Addressing crowd safety concerns, Bek said there would be more space to “accommodate fans more safely”. She added: “This scheme will make many things better for the communities who live and work there, and we are ready to move forward with building works later this year.”

During the course of the meeting, committee members raised a number of concerns over the scheme, including the potential for community and leisure space to be lost and doubts over council housing delivery.

Responding to a question from Labour’s Matt White, Robbie McNaugher, the council’s head of development management, admitted that the area within which businesses would be relocated had yet to be defined and could include other London boroughs.

Labour member Emine Ibrahim pointed out that the planning report said the scheme could deliver a net loss of 2,250 square metres in community and leisure floorspace. But Tom Horne, director at planning consultancy DP9, insisted there would be “no net loss of that space” and there would be “ample community facilities”.

Lib Dem member Luke Cawley-Harrison said the council was “propping the scheme up” by providing land and funding for social-rent homes, suggesting that it would be better for the council to build its own homes on the land.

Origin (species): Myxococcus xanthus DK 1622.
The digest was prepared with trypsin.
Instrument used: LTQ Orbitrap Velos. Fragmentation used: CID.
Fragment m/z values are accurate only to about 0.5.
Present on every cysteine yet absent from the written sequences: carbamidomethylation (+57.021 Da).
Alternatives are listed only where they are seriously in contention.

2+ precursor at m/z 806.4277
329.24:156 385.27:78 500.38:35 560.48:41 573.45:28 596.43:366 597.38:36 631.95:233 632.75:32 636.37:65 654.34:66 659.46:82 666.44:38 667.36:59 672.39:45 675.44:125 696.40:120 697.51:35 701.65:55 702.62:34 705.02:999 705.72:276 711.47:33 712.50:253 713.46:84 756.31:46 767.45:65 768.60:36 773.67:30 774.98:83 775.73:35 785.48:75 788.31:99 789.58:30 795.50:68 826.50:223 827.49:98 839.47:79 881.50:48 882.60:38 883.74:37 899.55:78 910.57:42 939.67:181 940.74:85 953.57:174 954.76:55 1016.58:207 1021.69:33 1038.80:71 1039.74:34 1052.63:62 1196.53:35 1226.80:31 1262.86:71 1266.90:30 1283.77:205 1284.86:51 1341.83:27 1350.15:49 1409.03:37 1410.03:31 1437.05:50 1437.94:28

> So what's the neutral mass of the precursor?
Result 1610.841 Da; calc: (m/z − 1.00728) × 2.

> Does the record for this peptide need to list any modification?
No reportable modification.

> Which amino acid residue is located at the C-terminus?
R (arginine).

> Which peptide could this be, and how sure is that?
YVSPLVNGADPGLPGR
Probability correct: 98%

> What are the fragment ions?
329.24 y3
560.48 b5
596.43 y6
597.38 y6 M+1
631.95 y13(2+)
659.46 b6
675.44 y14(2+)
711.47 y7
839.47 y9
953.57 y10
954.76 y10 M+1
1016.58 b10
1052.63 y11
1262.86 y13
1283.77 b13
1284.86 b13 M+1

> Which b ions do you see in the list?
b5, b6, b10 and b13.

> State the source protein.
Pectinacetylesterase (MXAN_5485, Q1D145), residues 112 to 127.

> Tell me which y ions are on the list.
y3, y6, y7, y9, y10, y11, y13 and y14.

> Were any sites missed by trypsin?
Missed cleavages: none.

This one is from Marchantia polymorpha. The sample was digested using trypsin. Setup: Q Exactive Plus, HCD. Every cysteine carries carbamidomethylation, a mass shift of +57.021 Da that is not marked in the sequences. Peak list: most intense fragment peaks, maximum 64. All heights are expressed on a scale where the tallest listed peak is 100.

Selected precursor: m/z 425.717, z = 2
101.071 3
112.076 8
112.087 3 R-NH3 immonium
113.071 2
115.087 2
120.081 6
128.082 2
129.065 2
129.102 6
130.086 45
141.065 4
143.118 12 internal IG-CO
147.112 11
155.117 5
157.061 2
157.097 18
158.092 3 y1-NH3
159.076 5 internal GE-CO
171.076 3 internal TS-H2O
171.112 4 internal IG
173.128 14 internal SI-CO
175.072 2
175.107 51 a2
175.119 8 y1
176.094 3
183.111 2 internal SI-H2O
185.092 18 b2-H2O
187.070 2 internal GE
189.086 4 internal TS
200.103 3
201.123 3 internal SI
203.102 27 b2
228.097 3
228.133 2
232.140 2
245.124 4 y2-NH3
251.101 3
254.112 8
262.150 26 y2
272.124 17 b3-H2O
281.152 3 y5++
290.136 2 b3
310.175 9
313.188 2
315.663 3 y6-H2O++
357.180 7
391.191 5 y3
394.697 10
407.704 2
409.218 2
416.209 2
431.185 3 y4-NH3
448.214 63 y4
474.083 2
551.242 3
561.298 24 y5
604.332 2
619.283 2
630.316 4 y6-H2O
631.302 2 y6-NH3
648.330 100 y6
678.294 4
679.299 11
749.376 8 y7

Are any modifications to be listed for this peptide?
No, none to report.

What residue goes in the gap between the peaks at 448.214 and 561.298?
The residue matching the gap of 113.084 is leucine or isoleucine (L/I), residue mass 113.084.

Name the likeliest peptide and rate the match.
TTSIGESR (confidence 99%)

Cllr White asked if a planning condition could be changed to ensure households relocating from the Love Lane Estate to their new homes would only have to move once. Robbie McNaugher said extra wording could be added to seek to “minimise moves as much as possible”.

Cllr Cawley-Harrison asked why there was not enough flexibility in the plans to allow the right to remain for some Peacock Industrial Estate businesses. A member of the applicant’s team claimed there would be enough space within the scheme for all the existing businesses on the site “if they requested to and wanted to return”.

Following the debate, seven committee members, all from the Labour group, voted to approve the plans. Two members, Labour’s John Bevan and Lester Buxton, abstained. The only councillor to vote against was Lib Dem Cllr Cawley-Harrison.

The committee granted outline permission for the redevelopment of the site, setting maximum and minimum parameters for the scheme. Detailed designs for all of the individual stages will be presented to future planning meetings. Detailed plans to knock down 100 Whitehall Street and Whitehall and Tenterden Community Centre and build 60 affordable homes were granted permission at Thursday’s meeting.